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LOUIS SARNOFF v. CHARLES SCHAD (05/29/68)

COURT OF APPEALS OF NEW YORK 1968.NY.41883 <http://www.versuslaw.com>; 239 N.E.2d 194; 22 N.Y.2d 180 decided: May 29, 1968. LOUIS SARNOFF, RESPONDENT-APPELLANT,v.CHARLES SCHAD, INC., RESPONDENT, AND ASSOCIATED CHURCH ARTS, APPELLANT Sarnoff v. Charles Schad, Inc., 28 A.D.2d 921, affirmed. Counsel John F. Haggerty, Denis M. Hurley and George P. Lane for appellant. Benjamin H. Siff and Monroe Mandell for respondent-appellant. Counsel Robert E. Curran and Kevin D. Moloney for respondent. Jasen, J. Chief Judge Fuld and Judges Burke, Scileppi, Bergan, Keating and Breitel concur. Author: Jasen


Sarnoff v. Charles Schad, Inc., 28 A.D.2d 921, affirmed.

Jasen, J. Chief Judge Fuld and Judges Burke, Scileppi, Bergan, Keating and Breitel concur.

Author: Jasen

 We are asked on these cross appeals to determine the liability of a general contractor for injuries sustained by an employee of a subcontractor as the result of a fall from a scaffold which the general contractor undertook to have furnished and which violated the standards set forth in section 240 of the Labor Law. Also at issue is the liability to the injured party of the subcontractor who constructed the scaffold.

The relevant facts are not in dispute. Associated Church Arts (Associated) was the general contractor engaged to repair, paint and decorate a church in Brooklyn. Plaintiff was an employee of Hans Schmidt, one of several subcontractors retained to do the work on the church. Associated contracted with Charles Schad, Inc. (Schad) to "furnish, erect and remove wood scaffolding on the inside of St. Joseph's Church * * * so that the main ceiling and the side walls can be decorated from same".

The scaffolding supplied by Schad consisted in the main of parallel planks resting on cross pieces. It had been in use for approximately four weeks. At the trial, Associated stipulated that "the defendant Associated Church Arts made a contract with Schad under which Schad erected and maintained scaffolding in that church for the use of the painters and all the trades working for four various subcontractors".

On November 20, 1959, plaintiff was walking on a scaffold approximately 21 feet above the ground when suddenly a board tilted, throwing him off balance, resulting in his fall to the floor below. There was no guardrail on the scaffold.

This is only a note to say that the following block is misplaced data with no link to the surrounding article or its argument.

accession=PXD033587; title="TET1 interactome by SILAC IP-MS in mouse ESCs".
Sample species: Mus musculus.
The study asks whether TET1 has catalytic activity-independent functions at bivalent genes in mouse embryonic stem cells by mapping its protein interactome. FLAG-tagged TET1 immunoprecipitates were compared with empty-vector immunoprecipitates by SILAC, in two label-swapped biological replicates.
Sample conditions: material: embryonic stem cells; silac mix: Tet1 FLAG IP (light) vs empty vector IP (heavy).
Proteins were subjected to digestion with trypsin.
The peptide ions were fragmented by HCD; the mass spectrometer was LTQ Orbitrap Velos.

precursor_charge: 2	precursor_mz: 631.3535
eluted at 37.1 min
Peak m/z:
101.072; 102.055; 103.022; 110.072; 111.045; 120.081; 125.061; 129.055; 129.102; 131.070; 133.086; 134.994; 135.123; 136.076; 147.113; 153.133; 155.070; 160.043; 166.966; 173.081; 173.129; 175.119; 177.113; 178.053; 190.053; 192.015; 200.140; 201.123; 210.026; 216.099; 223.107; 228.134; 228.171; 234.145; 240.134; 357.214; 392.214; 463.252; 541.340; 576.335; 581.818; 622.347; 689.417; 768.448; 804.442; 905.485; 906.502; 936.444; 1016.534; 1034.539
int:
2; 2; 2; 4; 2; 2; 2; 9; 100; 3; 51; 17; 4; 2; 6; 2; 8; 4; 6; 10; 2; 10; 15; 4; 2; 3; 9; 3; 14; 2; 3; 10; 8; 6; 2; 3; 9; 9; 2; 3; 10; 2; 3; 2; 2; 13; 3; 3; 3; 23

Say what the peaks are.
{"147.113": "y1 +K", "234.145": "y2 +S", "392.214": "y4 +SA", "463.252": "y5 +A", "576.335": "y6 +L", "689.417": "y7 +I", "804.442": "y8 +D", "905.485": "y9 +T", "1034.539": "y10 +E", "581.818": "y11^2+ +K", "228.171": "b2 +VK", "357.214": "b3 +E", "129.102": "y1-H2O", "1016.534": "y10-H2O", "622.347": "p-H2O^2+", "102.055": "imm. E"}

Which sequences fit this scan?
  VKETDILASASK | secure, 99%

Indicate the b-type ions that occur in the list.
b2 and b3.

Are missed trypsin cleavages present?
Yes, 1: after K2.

Plaintiff brought this action against Associated and Schad on theories of common-law negligence and violation of section 240 of the Labor Law. A cross claim by Associated against Schad is not before this court.

At a trial on the issue of liability only, the court charged the jury with common-law negligence and submitted the following four interrogatories to them:

1. "Was the defendant Charles Schad, Incorporated guilty of negligence?"

2. "Was the defendant Associated Church Arts guilty of negligence?"

3. "Was the failure to have the safety rails on the scaffold the cause of plaintiff's fall?"

4. "Was the plaintiff guilty of contributory negligence?" The jury returned a general verdict against both defendants and answered questions 1, 2 and 3 in the affirmative, and question number 4 in the negative.

In a subsequent written opinion (49 Misc. 2d 1059), the Trial Judge found Associated liable on a theory of common-law negligence. Based on the affirmative answer to question number 3, the Judge also found that Associated violated section 240 of the Labor Law as a matter of law. The Judge likewise found Schad liable on common-law principles. In a later published opinion (50 Misc. 2d 418), the Judge reversed himself as to Schad's liability, holding that a supplier is not liable for a patently dangerous appliance.

In this court Associated argues that the trial court's failure to present the question of Associated's violation of the Labor Law to the jury deprived it of its constitutional right to trial by jury. It also urges that, since there was no proof that it had ever supervised the work, exercised any control over the scaffold, directed the plaintiff or his employer in their work, had notice of any defect in the scaffold or knowingly hired an incompetent scaffold builder, it cannot be held liable to an employee ...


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